Short Courses & Fast Times

I’m closing in on the second full year of my return to running (after a mere thirty year layoff), and while I’m pleased to be running 5k  after 5k at just about exactly my goal time of nineteen-anything, I’ve yet to really break that magic number of twenty minutes. And I blame the courses. Or my Garmin. Or at least the combination of the courses and the Garmin.

In the good old days of cotton shirts and cheap shoes, races were timed with an official stopwatch that started with the gun. No chip timers. No same-day online results. (No “online” anything.) And no GPS watches telling you the race was only 3.08 miles.

It’s this last one that’s made me think: what counts as “really” breaking twenty minutes? The chip time on my most recent race was 19:58. But not so fast. Here come my Garmin (which I remembered to stop at the line this time) telling me I’m 2/100s of a mile short of the needed 3.1. Not as bad as the 19:20 I ran last year… on a 2.9 mile course. Still, a quick calculation of my average pace tells me that would put me across the line in 20:10 of a full 3.1, so goal not yet met.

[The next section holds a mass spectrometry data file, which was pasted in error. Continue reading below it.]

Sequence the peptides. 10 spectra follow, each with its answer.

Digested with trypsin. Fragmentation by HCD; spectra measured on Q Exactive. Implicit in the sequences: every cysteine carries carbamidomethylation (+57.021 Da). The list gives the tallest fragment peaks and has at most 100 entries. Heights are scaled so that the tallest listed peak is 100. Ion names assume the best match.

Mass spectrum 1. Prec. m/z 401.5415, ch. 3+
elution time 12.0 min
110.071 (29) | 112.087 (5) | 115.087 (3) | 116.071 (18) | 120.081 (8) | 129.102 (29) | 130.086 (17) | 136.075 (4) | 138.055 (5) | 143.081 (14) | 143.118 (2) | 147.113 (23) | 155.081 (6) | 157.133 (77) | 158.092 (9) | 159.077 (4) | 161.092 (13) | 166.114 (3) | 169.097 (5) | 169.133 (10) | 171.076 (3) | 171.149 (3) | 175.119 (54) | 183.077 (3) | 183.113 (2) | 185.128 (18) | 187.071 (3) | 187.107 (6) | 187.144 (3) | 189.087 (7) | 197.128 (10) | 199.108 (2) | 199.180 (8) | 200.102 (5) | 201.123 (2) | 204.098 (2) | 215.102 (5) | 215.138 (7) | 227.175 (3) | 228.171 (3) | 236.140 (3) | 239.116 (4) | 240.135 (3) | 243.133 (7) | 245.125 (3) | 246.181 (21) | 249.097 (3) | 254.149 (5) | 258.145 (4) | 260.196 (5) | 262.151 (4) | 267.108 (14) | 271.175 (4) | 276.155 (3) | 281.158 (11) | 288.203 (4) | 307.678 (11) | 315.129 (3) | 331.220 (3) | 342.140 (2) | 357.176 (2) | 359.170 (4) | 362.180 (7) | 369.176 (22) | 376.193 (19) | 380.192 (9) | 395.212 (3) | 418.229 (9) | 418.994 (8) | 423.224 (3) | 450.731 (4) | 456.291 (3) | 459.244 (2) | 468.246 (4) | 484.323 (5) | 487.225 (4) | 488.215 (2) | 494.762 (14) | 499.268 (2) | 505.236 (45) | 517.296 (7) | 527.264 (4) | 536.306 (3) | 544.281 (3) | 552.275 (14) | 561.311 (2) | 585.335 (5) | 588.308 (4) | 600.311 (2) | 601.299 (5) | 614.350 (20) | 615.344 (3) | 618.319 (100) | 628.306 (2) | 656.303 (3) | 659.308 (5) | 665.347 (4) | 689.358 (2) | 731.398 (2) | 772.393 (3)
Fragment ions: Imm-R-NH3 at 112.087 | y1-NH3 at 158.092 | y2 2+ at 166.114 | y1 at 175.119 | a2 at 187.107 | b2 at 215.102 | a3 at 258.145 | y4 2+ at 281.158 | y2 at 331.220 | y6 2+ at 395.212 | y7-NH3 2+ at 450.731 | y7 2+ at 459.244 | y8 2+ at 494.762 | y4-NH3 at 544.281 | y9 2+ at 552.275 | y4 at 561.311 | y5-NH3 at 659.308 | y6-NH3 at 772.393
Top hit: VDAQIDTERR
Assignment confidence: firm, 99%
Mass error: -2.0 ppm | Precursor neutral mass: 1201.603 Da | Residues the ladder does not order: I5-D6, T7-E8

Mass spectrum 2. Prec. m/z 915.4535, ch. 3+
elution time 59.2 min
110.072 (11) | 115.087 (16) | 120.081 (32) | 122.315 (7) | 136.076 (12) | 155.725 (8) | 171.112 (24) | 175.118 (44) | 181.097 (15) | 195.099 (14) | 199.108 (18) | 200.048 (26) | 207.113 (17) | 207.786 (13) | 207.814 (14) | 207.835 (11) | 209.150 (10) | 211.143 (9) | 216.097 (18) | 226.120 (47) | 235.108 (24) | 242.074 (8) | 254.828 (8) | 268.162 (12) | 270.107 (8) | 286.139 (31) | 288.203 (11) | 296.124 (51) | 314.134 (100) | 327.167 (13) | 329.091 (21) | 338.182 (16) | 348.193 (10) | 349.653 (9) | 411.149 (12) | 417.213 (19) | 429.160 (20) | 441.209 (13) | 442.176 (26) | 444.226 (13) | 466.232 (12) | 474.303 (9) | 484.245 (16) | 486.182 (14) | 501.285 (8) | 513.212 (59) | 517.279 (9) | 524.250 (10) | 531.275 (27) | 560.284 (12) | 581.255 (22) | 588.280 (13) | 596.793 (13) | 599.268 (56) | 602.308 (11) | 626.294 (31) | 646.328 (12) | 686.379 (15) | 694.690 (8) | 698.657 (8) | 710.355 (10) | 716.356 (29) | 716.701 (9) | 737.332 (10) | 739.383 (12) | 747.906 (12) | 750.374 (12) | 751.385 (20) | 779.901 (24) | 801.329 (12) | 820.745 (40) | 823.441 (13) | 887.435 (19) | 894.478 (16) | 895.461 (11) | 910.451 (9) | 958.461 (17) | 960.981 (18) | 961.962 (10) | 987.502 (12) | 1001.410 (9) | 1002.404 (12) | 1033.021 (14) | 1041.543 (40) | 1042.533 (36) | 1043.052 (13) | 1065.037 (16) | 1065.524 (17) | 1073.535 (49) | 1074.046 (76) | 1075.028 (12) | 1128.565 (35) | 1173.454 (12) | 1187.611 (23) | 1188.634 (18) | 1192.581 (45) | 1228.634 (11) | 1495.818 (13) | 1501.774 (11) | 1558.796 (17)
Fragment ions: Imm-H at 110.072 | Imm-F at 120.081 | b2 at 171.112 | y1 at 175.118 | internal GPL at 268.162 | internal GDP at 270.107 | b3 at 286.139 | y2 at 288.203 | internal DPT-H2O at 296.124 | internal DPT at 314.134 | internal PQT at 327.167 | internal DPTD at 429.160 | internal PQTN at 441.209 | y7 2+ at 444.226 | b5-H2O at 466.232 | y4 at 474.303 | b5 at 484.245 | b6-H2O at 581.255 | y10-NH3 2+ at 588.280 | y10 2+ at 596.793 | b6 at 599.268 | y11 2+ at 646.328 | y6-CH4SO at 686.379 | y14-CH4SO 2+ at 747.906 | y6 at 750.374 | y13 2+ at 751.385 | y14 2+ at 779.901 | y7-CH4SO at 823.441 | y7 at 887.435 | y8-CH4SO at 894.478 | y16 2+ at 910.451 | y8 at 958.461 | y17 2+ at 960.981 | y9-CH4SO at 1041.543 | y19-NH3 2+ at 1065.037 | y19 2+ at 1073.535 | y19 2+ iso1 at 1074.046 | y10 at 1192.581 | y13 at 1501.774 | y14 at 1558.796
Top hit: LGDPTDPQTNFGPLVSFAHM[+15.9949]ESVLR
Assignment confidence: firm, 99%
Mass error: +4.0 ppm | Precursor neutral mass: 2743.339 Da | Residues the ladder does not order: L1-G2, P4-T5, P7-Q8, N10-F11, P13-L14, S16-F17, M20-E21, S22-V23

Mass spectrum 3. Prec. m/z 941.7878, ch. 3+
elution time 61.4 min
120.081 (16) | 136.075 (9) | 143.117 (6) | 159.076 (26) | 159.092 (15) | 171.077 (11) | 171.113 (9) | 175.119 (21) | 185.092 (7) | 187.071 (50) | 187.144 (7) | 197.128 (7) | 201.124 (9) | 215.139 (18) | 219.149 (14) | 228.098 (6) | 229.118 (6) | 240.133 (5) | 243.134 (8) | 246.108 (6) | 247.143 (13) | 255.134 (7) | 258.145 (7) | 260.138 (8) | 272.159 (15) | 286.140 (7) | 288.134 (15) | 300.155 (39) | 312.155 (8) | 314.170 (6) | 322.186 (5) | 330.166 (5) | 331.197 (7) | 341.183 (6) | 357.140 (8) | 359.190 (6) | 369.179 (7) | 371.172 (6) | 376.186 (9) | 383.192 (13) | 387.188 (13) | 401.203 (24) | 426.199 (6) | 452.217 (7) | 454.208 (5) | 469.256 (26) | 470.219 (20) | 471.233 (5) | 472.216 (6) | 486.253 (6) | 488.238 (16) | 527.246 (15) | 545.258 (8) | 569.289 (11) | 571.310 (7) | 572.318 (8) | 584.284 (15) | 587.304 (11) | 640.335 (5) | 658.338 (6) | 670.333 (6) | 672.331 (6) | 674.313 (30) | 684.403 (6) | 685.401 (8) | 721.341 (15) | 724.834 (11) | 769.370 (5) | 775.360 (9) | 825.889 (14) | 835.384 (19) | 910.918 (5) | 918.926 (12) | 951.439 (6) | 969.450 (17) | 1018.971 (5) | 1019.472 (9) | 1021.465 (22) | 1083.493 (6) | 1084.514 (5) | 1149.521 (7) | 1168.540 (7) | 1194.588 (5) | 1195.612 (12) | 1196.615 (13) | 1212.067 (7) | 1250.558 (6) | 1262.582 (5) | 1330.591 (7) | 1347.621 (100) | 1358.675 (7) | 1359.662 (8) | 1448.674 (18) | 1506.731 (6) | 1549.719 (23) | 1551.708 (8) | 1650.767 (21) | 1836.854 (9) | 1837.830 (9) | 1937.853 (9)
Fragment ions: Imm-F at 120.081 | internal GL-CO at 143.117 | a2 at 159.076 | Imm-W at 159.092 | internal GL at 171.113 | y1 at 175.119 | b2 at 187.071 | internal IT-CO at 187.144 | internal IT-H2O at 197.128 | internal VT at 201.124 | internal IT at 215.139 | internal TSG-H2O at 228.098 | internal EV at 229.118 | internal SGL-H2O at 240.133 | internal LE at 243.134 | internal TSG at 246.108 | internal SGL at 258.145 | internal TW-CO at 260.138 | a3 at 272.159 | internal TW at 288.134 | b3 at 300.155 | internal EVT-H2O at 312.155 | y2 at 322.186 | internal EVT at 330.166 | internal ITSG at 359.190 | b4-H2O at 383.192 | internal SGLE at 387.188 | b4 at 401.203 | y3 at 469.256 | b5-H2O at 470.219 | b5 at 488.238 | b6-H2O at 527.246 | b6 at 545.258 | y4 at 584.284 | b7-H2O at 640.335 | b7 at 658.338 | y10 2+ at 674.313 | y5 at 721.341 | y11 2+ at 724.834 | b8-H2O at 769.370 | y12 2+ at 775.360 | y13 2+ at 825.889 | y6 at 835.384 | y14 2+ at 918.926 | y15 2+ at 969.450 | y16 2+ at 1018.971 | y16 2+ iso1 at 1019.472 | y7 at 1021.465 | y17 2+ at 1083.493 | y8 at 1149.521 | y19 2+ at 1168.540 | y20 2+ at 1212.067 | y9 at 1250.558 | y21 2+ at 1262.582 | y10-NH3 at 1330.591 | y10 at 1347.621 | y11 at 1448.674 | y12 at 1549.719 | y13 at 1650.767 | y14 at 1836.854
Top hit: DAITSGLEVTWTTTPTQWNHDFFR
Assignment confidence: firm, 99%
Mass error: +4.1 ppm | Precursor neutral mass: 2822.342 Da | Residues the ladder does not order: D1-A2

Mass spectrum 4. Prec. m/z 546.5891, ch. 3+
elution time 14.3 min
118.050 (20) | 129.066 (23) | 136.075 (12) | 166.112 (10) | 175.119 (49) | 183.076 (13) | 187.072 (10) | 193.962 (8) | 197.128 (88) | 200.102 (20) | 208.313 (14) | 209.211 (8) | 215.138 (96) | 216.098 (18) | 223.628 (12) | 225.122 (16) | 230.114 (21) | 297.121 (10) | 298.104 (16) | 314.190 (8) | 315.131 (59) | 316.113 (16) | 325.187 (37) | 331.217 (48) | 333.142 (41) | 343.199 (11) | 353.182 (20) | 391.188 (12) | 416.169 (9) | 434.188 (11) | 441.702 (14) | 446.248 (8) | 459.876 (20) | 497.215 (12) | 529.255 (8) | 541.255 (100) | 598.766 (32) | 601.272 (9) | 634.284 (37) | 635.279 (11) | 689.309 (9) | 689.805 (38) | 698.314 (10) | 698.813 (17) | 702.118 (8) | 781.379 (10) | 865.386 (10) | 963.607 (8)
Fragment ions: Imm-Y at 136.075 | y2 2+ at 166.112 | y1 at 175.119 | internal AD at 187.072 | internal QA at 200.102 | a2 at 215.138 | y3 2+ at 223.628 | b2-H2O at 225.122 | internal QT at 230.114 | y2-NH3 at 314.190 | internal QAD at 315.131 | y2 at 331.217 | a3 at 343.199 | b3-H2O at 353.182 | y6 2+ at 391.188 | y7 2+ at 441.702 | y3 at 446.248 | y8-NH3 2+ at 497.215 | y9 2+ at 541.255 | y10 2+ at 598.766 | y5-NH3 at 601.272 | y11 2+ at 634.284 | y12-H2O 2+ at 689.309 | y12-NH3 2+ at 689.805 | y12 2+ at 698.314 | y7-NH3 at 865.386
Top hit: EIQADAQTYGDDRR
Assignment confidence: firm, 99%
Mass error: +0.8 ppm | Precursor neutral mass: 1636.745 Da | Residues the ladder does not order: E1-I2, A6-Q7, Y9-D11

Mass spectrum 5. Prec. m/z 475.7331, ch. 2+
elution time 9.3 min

And it gets worse. I don’t normally bother with the Garmin for intervals on the track (though I’m not doing those lately… see my 30/20/10 post), but the last time I did the watch kept telling me I’d hit the ¼ mile split ten or twenty feet shy of the real split. I know 400m is not exactly ¼ mile, but this was more than the 2 meter difference. So the Garmin may actually be a bit short on its own.

But even when the course is long, I’m still in trouble. A good kick in the last ¼ mile (according to my Garmin) might put me under my goal, but it sure would look foolish to do this ½ mile out of the official finish and then putz my way across the line, passed back by all the runners I just passed. I have some dignity. A little.

I suppose I could start wearing two or three watches, or pacing out courses with a measuring wheel, but lacking that level of dedication (obsession) I’m going to just go with the watch distance and wait for the good day to line up with that one good course that’s at least 3.1, but not much more than 3.1.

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Author: Steve

Researcher of narrative and political identity. Teacher of English at South Texas College. Would-be middle distance runner.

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